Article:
My past year has been spent watching my daughter on the soccer field. As I sat on the sidelines observing their coach work with them on drills and game plays, I was impressed by their patience, the positive feedback they provided, and their ability to pick out what each player’s as well as the overall team needs. On the drive home a few months ago, my daughter made a comment about a new skill she learned, repeating the praise her coach gave. She was thrilled he had recognized her new skill but also that she was able to understand how that skill played a role in making her and her teammates better. I could not help but connect the powerful impact these coaches can have on their players with my role as an educator. As a middle school teacher and teacher educator, I wondered how I could capture these coaching tools to help middle school students thrive in an academic setting.
The Successful Middle School: This We Believe, AMLE’s foundational position paper on best practice in the middle grades, finds that successful middle schools empower and challenge students and are responsive to and supportive of young adolescent developmental needs. This easily aligns with athletic coaching philosophies that many youth and college coaches use in supporting players. As a former college athlete, I have experienced and understand the power of integrating sports (e.g., language, skills, strategies, topic, discussions, etc.) into the classroom. Seeing it in action benefiting my daughter, I believe the middle school classroom might actually even be the easiest fit for this philosophy.
In this article, I’ll discuss the close connection between coaching and teaching and how aspects of coaching are applicable to the middle school classroom, supported by insights from Branden McDonald, a current Division I men’s basketball coach.
Practice vs. Games
During practice, athletic coaches work with players on drills, game plays, and scaffolding new knowledge in order to be successful in a game. Coaching revolves around the idea that practice (e.g., skills, strategies, plays, etc.) will translate into knowing what to do and how to read the court on game day.
We work on what they are doing correctly and wrong and what they need to learn. You want to give them the confidence to try different things and that’s the main thing in practice. And then games you have to kind of let them be, because that’s their time to create. You give them the free range to express themselves. – Branden
The classroom is a similar environment. Teachers work with young adolescents to practice skills, access prior knowledge, and scaffold new learning. Students learn, practice, and apply the new skills and knowledge to formative assessments and build toward a summative assessment. As teachers, we can remind ourselves to give our students the confidence and the skills they need to succeed so when they move on or are given an assessment, they can “create”’ and have “free range.” Just like athletes, young adolescents need to be empowered and challenged.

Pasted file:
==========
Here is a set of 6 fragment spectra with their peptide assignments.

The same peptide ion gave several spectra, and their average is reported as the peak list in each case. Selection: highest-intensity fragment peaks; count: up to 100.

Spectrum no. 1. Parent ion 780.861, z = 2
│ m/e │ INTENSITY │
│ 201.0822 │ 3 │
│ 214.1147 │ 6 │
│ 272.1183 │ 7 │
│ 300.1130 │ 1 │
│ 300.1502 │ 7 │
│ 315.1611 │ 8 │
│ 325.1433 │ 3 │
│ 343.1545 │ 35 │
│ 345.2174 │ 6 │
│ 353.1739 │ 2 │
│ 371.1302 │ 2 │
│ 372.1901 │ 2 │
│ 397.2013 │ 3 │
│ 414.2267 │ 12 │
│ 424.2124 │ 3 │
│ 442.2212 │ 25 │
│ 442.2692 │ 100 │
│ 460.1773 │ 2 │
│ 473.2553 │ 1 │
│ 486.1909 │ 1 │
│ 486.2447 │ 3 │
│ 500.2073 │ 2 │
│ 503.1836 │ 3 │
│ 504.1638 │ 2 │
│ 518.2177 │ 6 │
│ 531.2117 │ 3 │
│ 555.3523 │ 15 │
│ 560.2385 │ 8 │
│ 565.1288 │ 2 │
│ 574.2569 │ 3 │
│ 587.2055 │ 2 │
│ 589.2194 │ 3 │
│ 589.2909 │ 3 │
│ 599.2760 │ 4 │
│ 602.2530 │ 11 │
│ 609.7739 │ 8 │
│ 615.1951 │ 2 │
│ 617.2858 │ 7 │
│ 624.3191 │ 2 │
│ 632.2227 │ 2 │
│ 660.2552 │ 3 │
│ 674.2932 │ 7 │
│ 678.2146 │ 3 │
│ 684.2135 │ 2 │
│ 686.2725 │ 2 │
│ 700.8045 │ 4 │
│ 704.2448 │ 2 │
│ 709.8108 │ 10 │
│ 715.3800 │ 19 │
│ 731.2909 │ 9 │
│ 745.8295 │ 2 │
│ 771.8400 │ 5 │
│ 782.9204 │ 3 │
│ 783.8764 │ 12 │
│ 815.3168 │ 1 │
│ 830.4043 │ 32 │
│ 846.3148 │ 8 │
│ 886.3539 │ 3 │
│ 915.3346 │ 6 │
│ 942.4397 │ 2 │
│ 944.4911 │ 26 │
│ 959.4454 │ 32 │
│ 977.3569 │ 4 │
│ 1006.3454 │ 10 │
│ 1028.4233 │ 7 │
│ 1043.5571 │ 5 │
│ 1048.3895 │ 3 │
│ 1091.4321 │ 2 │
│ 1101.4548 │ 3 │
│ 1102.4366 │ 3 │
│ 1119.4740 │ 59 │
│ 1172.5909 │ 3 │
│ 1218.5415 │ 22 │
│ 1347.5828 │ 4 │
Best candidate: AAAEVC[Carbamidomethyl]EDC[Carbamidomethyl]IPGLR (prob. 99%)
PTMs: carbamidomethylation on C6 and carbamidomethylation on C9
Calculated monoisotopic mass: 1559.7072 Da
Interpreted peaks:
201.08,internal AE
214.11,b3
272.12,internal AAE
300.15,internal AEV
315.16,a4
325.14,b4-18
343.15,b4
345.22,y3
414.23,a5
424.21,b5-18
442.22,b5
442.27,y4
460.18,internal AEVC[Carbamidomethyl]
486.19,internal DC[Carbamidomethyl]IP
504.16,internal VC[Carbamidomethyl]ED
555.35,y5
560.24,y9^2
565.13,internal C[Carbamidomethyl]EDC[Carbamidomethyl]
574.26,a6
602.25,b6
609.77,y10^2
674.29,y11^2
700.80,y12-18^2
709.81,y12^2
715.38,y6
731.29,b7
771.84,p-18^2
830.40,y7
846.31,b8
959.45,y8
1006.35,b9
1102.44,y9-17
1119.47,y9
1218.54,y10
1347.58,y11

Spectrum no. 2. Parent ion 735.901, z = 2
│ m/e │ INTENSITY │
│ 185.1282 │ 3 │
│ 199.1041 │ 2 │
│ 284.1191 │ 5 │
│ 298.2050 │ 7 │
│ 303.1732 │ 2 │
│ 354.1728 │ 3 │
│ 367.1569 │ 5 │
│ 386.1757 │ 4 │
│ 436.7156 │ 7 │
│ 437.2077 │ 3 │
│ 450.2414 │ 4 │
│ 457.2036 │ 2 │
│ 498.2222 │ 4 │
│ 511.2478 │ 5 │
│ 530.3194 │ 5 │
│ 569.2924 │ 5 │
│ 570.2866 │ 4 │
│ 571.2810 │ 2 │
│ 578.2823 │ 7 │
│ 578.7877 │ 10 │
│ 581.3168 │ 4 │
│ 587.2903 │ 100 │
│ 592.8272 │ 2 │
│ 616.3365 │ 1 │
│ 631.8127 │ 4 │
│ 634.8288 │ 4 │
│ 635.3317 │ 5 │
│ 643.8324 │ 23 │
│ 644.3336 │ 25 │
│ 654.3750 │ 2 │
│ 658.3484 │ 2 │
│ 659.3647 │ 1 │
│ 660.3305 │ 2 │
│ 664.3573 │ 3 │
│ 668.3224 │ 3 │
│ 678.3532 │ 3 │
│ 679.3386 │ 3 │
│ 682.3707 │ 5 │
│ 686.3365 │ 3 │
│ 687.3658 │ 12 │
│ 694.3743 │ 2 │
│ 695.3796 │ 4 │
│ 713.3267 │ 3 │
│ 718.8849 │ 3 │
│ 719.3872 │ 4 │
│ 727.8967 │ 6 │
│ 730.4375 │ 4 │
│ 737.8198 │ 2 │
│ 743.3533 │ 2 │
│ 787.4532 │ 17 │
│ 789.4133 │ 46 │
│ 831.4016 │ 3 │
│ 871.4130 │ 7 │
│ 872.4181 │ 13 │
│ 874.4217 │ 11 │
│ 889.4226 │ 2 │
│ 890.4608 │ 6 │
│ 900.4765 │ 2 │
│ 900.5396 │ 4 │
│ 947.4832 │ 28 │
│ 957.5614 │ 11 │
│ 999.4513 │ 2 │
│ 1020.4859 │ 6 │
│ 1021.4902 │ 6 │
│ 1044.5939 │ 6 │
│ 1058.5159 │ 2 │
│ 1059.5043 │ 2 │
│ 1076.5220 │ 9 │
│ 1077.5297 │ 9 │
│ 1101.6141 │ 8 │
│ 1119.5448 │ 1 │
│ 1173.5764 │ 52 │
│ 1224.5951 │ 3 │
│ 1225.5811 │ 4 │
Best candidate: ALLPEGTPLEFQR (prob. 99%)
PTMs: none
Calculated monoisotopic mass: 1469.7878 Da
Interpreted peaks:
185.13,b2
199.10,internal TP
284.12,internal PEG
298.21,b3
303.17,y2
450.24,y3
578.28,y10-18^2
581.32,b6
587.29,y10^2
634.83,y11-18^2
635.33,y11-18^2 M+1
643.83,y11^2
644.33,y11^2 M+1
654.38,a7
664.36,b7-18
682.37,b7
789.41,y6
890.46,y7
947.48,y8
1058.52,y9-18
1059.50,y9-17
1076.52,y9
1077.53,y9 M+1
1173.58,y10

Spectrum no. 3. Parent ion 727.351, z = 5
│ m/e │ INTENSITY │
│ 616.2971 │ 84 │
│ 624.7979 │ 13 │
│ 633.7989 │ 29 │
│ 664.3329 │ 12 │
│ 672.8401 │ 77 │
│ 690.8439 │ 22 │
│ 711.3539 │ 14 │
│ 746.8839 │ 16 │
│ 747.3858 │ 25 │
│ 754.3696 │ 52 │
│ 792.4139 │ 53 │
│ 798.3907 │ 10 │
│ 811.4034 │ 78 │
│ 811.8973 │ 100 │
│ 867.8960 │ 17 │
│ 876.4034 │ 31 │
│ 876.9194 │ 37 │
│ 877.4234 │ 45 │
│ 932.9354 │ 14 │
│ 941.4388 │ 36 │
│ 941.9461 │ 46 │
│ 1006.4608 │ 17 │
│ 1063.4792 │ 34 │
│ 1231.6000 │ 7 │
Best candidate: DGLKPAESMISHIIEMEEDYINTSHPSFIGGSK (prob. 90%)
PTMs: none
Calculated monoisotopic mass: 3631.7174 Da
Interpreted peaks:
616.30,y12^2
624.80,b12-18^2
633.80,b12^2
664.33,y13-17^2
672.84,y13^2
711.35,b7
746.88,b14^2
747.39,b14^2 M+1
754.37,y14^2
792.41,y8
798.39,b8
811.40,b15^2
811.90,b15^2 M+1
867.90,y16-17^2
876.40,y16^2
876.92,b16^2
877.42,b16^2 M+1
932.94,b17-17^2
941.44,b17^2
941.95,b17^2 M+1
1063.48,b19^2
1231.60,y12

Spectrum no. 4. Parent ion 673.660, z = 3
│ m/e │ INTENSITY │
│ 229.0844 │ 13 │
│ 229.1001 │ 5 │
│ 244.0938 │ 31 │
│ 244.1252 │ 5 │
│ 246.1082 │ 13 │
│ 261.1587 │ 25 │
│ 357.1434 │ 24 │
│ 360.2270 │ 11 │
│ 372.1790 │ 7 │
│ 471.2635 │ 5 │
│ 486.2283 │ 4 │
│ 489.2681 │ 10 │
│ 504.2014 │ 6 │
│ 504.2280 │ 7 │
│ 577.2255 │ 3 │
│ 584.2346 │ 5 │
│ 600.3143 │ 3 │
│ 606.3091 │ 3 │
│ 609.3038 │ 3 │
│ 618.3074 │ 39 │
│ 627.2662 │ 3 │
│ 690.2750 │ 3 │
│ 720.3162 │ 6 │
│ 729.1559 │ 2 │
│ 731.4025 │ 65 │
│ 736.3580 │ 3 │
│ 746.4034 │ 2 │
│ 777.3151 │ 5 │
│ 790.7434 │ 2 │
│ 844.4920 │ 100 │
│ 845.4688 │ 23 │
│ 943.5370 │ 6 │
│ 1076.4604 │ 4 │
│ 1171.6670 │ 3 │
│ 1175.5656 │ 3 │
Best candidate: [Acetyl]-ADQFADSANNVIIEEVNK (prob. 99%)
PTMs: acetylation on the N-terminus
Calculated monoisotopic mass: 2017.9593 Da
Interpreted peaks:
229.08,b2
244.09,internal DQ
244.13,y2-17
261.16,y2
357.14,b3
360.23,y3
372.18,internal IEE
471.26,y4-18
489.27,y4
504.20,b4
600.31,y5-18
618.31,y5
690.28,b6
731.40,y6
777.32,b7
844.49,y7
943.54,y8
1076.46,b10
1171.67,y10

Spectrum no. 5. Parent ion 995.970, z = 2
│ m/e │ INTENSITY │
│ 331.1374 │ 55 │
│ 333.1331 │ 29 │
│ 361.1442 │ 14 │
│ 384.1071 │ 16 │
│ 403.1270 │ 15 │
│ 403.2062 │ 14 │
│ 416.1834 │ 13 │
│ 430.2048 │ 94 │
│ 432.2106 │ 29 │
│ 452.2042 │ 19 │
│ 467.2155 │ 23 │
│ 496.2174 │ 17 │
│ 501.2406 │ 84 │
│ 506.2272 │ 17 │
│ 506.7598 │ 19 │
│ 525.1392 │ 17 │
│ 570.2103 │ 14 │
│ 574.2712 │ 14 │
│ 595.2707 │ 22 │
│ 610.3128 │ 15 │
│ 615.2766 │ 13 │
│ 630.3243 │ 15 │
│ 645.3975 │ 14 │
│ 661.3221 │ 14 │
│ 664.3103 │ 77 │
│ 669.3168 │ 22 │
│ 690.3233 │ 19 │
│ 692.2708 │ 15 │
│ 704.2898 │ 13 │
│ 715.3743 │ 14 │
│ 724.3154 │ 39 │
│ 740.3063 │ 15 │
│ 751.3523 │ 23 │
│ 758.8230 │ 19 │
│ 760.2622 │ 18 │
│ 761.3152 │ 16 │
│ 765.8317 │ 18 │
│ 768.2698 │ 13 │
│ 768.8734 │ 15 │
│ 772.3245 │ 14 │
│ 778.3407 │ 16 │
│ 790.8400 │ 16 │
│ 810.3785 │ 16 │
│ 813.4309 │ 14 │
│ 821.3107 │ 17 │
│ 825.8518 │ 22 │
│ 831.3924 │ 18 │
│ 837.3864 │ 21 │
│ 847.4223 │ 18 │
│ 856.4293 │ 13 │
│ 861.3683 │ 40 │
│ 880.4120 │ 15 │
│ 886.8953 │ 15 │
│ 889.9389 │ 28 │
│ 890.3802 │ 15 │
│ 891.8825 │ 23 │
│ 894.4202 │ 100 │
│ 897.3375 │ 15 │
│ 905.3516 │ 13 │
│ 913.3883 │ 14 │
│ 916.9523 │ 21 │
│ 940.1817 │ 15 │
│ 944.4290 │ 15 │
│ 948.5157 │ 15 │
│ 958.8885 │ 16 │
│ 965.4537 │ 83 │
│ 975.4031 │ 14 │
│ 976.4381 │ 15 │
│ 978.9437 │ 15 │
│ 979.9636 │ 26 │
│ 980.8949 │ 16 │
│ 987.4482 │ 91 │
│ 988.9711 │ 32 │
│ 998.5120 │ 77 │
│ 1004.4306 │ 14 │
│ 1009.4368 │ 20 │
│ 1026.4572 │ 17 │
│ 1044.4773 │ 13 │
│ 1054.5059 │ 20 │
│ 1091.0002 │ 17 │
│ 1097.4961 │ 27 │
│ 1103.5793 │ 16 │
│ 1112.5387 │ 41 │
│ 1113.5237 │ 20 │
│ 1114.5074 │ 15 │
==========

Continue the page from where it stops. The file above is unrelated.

Many coaches subscribe to the philosophy that giving constructive feedback is essential to player growth. In addition, they make sure that players know that they must be willing to be wrong to improve. This can be a challenge, since individuals often fear being wrong and do not want to be seen as not knowing. But giving players the chance to be wrong and learn from mistakes is a part of coaching. Coaches want their players tackle adversity, take on challenges, and learn and grow from these experiences. Hence, creating an environment where moving out of one’s comfort zone, trying new things, and being wrong are not seen as a weakness but instead as essential keys to growth.
Nobody wants to get an answer wrong, or anything like that. You just don’t raise your hand because you don’t want to be wrong. But I think if a teacher or a coach encourages that, like being wrong, isn’t a bad thing, it’s an opportunity to learn more and I think that’s very helpful, for participation, and really checking for understanding. – Branden
Teachers of young adolescents know the importance of creating a classroom environment that supports students but also allows them the chance to grow and learn. In school, that classroom needs to be seen as a “safe space,” where a student can share, be wrong, and make mistakes all while gaining confidence and learning what it means to be empowered by productive struggle.
Game of Mistakes
Sporting contests are often decided by mistakes, and the individual and/ or the team that makes the least wins. Good coaches understand mistakes happen, giving athletes the opportunity to work to improve despite the mistakes rather than dwelling on it. A key part of their job, actually is to prepare players for the inevitability of mistakes. They help players understand that challenges are an essential part of sport, yet they can be overcome and worked on and in the end teach a lesson.
Yeah, with basketball to a certain extent it’s a game of mistakes. It’s about whoever makes the least amount of mistakes. But mistakes are going to happen like everything isn’t going to go right. And I think in the classroom some individuals feel like everything should go right and they struggle when it does not. But mistakes are going to happen. -Branden
Life is a game of mistakes. How we react to and learn from them is how we learn to grow. With the knowledge we impart to them, we expect our students to make the least number of mistakes possible. Yet, how we react to and what we teach our students about those mistakes is what matters. Thinking of it from a coaching perspective, the mistakes made in the classroom are opportunities to ensure our students learn from them and, ultimately, learn to be resilient.
Pamela Segal, Ph.D., is an Associate Professor of Secondary and Middle School Education at Towson University. Branden McDonald is Assistant Men’s Basketball Coach at Bucknell University.